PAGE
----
At a gallery called 708 Main at Capitol, in a group show called "Floral Visions," Stephen Meyers, a radiologist, presents flights of natural architecture in black-and-white prints of flowers, where the stems and veins look like plans for some new world-class dome or arena. The pictures turn out to be X-rays.

Walter Chappell runs electricity through plants, then photographs the sparks and glow. Carol Henry never takes a photograph of her flowers--she puts them in the enlarger and drives light through them to the printing paper, a one-of-a-kind process that destroys the plant but leaves a picture with a verisimilitude whose delicacy makes it all the more powerful. Marie Cosindas, an old-time pioneer in the Polaroid process, makes a rare gallery appearance with dye-transfer prints of roses-- the colors are so saturated they have a liquid and virgin quality, like freshly opened cans of perfect paint.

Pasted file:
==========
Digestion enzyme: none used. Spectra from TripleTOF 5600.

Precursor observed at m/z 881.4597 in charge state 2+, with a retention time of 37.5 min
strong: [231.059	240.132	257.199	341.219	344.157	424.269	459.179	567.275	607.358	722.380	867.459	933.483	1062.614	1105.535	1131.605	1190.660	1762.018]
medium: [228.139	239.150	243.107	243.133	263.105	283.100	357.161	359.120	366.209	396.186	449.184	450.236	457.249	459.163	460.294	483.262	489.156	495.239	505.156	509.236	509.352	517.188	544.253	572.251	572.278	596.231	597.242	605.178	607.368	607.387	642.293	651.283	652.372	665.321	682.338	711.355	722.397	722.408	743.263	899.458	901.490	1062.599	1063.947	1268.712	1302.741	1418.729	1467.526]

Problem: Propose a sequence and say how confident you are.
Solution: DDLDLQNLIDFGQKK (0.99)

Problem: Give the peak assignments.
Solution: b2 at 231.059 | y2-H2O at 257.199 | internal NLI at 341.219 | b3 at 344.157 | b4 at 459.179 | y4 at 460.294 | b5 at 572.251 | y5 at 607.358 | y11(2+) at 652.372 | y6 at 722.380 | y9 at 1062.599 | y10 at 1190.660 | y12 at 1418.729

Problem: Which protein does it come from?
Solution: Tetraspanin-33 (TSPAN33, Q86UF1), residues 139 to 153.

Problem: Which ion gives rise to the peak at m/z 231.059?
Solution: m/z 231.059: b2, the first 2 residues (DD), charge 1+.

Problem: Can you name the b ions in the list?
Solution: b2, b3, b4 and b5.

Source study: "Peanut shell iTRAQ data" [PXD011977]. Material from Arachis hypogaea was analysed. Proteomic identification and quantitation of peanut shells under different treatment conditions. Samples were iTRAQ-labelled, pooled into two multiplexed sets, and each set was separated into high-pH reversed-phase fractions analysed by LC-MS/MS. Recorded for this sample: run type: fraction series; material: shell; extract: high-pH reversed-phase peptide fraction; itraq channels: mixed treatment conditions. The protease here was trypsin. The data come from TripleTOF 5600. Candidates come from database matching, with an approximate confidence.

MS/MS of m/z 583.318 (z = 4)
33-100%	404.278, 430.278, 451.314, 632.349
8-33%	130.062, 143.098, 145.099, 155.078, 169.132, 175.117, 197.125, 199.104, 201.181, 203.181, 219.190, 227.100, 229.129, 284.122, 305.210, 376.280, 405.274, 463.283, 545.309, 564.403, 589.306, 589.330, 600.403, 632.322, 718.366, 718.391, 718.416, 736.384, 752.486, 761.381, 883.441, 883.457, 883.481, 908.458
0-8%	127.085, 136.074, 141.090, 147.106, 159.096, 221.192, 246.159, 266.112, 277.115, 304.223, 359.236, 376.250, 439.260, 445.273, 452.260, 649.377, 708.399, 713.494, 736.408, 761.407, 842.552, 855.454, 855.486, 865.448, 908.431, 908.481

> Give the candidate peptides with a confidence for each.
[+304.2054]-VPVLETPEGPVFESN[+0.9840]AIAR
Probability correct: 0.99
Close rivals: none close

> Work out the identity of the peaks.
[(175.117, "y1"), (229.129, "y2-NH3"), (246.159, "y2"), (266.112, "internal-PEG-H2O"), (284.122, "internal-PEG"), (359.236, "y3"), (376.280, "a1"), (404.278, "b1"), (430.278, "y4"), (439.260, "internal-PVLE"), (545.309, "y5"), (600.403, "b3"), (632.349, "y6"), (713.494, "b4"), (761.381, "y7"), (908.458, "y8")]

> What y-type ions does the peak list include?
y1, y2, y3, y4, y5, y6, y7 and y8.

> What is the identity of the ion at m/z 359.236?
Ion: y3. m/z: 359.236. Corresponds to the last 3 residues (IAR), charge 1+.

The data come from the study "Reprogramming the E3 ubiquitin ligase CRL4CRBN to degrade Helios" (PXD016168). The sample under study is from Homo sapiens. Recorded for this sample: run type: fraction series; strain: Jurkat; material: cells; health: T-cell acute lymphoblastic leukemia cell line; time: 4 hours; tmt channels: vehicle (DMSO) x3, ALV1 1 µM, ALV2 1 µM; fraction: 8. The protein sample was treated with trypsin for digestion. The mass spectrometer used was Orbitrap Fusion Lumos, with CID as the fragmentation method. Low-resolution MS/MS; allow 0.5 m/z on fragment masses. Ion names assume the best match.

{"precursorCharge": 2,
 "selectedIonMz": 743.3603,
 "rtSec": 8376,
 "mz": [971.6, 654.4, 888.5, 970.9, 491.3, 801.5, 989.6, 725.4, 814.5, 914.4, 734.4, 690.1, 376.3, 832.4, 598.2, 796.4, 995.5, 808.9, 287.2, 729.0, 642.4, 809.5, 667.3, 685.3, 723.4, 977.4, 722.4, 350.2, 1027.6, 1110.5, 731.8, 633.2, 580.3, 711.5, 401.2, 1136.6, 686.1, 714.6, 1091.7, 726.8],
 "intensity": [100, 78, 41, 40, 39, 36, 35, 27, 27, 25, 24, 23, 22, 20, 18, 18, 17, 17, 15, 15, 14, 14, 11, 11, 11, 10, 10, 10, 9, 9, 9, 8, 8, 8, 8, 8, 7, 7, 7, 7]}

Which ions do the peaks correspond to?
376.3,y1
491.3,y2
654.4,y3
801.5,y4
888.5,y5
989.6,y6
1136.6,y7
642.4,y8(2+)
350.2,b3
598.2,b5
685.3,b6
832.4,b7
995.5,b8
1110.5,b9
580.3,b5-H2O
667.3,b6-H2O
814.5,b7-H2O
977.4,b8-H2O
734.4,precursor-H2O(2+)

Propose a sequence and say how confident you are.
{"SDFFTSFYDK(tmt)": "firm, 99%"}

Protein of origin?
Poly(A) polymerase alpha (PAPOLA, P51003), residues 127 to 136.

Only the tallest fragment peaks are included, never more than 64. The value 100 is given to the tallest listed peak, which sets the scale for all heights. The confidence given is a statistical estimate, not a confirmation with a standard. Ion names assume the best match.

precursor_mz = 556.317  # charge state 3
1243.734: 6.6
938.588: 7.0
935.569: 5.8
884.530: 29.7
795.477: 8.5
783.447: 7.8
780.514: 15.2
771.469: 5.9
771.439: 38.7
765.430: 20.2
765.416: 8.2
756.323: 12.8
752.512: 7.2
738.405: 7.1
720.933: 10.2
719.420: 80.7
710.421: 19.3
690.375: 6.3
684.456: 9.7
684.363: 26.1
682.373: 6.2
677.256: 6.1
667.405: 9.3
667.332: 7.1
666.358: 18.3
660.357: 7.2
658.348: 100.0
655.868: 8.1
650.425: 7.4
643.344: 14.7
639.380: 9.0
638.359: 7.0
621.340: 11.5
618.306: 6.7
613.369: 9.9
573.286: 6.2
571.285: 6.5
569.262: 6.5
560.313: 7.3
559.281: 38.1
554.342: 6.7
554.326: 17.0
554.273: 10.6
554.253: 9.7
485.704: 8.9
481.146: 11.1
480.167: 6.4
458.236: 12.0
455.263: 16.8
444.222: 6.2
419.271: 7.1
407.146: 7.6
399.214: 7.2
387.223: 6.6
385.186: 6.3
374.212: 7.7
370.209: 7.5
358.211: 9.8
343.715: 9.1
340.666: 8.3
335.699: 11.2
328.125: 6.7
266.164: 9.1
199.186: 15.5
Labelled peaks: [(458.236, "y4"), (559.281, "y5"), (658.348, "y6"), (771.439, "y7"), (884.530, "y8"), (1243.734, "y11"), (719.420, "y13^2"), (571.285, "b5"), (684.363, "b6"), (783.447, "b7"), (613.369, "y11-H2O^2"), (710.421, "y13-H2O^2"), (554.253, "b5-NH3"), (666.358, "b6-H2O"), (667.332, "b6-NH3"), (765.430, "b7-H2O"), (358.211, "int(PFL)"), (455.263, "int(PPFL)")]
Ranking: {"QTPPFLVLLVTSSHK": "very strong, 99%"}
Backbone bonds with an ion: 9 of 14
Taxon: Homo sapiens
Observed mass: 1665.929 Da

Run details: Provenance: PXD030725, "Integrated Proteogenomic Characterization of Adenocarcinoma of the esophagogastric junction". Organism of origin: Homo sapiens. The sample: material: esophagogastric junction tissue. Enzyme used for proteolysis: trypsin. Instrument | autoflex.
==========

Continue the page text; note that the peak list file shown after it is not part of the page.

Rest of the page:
At the Houston Center for Photography, which shares a little strip mall (a major Houston architecture motif) with a dry cleaner, Valdir Cruz documents the Yanimamo and Yanomami people of the Amazon rain forest, with their painted faces transfixed by sticks, their sores and their poisoning by pollution. He avoids the tacky ennobling that has turned so many photographs of tribal peoples into propaganda. Instead he shows them with a look you see on tired street corners, a sullen knowingness that predicts cultural collapse: A boy leans against a pole while wearing rubber boots and a bathing suit. Cruz's honesty is daring and beautiful in itself.

Pavel Banka's "Whisperings" show two of the miracles of America as seen by Czech eyes: endless forests and endless ocean beaches. Didier Ben Loulou, a French Israeli, is master of every square micrometer of his red, brown, yellow and orange prints--faces, arms, walls, graves and fires touched sometimes with a little sky blue. His visions rise through the rubbish of contemporary photo cliches to make images with both heft and transcendence.